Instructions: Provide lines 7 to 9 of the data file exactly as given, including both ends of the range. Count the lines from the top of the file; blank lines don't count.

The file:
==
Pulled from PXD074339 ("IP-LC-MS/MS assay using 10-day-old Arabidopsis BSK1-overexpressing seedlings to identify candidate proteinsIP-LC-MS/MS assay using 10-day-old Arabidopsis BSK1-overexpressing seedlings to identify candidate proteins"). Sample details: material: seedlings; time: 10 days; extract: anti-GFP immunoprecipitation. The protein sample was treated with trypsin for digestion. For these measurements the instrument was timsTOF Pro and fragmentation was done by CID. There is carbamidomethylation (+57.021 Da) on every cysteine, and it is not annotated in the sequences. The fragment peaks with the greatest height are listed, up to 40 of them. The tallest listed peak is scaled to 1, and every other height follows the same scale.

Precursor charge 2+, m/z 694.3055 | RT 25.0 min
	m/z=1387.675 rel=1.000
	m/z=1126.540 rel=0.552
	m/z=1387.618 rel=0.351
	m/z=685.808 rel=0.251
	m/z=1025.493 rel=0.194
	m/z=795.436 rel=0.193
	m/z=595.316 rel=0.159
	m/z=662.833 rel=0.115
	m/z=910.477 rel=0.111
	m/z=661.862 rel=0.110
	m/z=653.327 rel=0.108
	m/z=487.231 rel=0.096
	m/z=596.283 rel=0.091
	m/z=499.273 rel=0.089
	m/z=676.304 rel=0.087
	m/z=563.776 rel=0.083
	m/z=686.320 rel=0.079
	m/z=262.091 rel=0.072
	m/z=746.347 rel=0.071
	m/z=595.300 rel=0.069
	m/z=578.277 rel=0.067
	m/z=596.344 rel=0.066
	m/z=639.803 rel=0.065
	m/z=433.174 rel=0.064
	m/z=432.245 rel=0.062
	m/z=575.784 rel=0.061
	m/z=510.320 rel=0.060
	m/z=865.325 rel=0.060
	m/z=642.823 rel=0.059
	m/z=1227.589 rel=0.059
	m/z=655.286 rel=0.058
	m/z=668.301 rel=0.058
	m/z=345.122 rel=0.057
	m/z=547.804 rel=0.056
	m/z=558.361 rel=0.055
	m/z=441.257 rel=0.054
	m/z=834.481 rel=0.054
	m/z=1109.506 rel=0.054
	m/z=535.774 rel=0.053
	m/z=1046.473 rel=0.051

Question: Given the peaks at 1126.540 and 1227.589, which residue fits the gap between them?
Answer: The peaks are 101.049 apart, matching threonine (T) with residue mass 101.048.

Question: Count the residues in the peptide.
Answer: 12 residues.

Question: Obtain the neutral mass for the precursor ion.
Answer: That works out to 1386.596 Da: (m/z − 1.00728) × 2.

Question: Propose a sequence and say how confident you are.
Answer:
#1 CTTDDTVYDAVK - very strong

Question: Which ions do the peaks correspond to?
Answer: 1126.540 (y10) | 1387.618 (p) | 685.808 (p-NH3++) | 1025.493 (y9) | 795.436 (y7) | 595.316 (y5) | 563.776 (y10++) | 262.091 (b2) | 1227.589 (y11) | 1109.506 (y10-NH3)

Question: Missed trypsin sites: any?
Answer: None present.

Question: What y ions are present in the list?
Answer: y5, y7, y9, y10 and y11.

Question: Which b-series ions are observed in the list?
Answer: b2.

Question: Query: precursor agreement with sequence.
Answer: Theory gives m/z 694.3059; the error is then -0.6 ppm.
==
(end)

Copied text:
	m/z=1025.493 rel=0.194
	m/z=795.436 rel=0.193
	m/z=595.316 rel=0.159